A Review of “Atonement, Law, and Justice” by Adonis Vidu

aljAll theology is contextualized. This is an issue of our faith we don’t often acknowledge. To some this might sound shocking, perhaps even downright postmodern; it remains true regardless of how it sounds. All our theology is done from a certain context, under certain influences, alongside certain assumptions, presuppositions, and perspectives. Nowhere is this truer than in doctrines of the atonement. In his insightful work Atonement, Law, and Justice Adonis Vidu helps readers to see how historical and cultural contexts have shaped the doctrine of the atonement over the centuries. His book does more than just describe the historical trends, however, it helps us to see how our cultures shape our theologies.

The book is largely descriptive. Spanning the ages from the patristics to the postmoderns, Vidu catalogs the history of the doctrine of the atonement, noting most specifically the ways in which emerging ideas of law and justice influenced doctrinal form. It’s an interdisciplinary work, one that displays Vidu’s strength as a philosopher. He is able to talk intelligently not just about the theologians that span these areas, Augustine and Aquinas, but also the philosophers, such as Plato and Heidegger, and he can move seamlessly between them.

Vidu grounds the work in a particular assumption that governs his interdisciplinary approach: that our view of God inevitably shapes our view of the atonement. So he writes:

Atonement theology seeks to ascribe a particular action to God. To put it differently, it seeks to assign responsibility for a particular action.

This assigning of responsibility is “partly based on knowledge of the agent’s character” (xv). So our understanding of what God accomplishes in the cross of Christ is related to what we think about the character of God. So, Vidu prompts us to ask questions about God’s relationship to law and to justice. Throughout history as a culture’s understanding of law and God’s relationship to that law changed, there were also shifts in the doctrine of the atonement. So as you read Vidu’s summaries of the major ages of the history of philosophy you will read about shifts from retributive justice to reparative justice. Shifts from ontological grounds to subjective grounds. Shifts from an emphasis on divine justice to an emphasis on divine love. The author does a tremendous and very detailed job of helping readers to see how cultural changes have influenced theological understandings.

The natural response to such a reading as this is to be skeptical of the task of theology itself. If everything is so contextually bound, or contextually shaped how can we be sure of what is true about the doctrine of the atonement? Vidu helps us tremendously by pointing us afresh to the doctrine of the simplicity of God. The way to handle all the teachings of Scripture on the atonement, the way to understand all the various aspects of Christ’s work, and of God’s character displayed in the atonement is to remember this truth: God does not have attributes, he is attributes (xvi). To think of God as always existing in justice and in love, in the same way and to the same degree, allows us to see the full and Biblical picture of the atonement. God is neither more just nor more loving at the Cross. He is the same as he is always. We no longer have to develop conflicting and competing theologies of the atonement, but rather may see them as one. In many ways, Vidu presents us with a perspectival theology of the atonement rooted in the doctrine of divine simplicity.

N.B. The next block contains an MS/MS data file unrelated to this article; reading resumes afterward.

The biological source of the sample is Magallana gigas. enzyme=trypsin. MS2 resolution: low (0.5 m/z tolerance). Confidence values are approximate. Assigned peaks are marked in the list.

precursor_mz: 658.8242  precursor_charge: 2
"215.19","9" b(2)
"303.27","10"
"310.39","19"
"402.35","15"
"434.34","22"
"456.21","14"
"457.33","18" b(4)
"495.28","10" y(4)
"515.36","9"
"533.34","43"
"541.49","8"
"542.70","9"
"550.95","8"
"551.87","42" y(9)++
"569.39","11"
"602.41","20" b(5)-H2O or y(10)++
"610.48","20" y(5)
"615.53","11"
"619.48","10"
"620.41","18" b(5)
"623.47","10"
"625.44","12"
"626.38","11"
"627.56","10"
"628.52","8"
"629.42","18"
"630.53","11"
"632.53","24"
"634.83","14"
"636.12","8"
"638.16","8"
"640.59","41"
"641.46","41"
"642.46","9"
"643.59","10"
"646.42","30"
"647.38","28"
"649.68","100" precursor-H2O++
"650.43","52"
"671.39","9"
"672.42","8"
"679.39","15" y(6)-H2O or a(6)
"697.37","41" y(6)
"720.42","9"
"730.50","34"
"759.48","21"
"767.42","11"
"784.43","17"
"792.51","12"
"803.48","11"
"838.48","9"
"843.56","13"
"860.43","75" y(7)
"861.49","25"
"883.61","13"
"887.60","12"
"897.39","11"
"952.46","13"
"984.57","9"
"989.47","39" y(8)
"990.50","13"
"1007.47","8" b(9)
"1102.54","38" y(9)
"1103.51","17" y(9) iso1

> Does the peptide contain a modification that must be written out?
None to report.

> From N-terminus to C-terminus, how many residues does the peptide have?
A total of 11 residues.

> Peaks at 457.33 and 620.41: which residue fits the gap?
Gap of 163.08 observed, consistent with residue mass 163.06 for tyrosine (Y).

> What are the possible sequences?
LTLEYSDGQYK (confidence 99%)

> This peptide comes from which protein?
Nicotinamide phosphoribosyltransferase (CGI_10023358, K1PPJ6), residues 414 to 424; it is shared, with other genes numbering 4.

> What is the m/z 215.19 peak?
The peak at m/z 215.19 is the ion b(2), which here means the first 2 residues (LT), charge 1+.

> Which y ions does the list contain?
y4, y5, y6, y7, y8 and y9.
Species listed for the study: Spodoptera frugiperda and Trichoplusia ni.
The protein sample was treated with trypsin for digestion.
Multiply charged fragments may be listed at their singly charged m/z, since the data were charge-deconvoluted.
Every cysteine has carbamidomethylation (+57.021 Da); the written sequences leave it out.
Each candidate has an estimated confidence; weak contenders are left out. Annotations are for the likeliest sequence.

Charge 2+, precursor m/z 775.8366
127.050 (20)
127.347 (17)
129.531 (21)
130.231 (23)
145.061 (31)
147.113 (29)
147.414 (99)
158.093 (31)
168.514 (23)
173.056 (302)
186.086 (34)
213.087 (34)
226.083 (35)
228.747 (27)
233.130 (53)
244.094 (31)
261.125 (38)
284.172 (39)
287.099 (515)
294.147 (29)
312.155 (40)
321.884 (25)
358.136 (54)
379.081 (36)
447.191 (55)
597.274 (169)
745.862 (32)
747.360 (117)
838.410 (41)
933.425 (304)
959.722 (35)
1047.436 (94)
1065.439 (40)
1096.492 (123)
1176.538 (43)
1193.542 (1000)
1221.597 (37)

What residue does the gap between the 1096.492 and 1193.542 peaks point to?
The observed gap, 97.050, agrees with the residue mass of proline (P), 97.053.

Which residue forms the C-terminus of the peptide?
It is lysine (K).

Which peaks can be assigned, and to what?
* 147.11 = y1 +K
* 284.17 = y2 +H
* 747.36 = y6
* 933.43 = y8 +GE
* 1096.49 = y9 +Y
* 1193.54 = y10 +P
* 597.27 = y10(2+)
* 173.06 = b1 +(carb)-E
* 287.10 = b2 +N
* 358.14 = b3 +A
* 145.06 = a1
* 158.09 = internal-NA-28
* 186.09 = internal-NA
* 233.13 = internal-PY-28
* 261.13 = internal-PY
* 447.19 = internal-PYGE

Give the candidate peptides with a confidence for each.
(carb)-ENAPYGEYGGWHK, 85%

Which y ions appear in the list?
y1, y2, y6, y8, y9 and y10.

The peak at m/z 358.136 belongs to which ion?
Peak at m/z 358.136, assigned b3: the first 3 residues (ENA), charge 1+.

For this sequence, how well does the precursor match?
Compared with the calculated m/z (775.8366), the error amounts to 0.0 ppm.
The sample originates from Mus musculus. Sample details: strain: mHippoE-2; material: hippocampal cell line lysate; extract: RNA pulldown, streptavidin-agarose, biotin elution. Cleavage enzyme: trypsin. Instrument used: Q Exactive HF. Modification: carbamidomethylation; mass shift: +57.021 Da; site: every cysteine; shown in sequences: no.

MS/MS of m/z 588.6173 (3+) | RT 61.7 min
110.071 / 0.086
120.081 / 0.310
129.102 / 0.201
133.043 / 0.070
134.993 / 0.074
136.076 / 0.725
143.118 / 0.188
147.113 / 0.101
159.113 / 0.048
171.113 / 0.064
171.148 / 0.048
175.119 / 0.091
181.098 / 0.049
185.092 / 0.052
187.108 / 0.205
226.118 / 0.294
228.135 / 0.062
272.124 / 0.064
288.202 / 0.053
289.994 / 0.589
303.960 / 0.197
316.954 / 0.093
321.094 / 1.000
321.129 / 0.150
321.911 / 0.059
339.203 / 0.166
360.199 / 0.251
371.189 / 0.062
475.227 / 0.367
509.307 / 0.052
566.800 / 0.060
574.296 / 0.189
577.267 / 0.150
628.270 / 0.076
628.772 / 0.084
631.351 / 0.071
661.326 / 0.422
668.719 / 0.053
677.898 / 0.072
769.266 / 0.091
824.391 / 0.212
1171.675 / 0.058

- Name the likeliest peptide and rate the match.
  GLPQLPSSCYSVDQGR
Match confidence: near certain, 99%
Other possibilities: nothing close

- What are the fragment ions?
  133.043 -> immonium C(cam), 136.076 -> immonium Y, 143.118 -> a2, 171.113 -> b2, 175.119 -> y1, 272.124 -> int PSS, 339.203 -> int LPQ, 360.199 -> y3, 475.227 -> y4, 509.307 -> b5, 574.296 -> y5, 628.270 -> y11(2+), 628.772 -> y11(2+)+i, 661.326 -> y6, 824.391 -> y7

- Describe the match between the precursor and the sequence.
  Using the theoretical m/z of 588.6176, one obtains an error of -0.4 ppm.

The book is thick. Its six chapters and nearly 300 pages are composed of lengthy interactions with significant philosophical thought. Some readers may find the postmodernist philosophers in particular more accessible through Vidu, but it will not be a simple read for those less familiar with the history of philosophy. For those who can wade through the intersection of philosophy, law, and theology, this work will provide much insight. Vidu’s own contribution to the discussion is itself the most worthwhile chapter in the book. I suspect it will prompt many responses and much interaction in the future.

Theology is shaped by culture. Clinging to the orthodox doctrines of our forefathers, however, can help us to consider these cultural influences carefully. Adonis Vidu gives us some aid in considering both realities in this wonderful and erudite work on the atonement.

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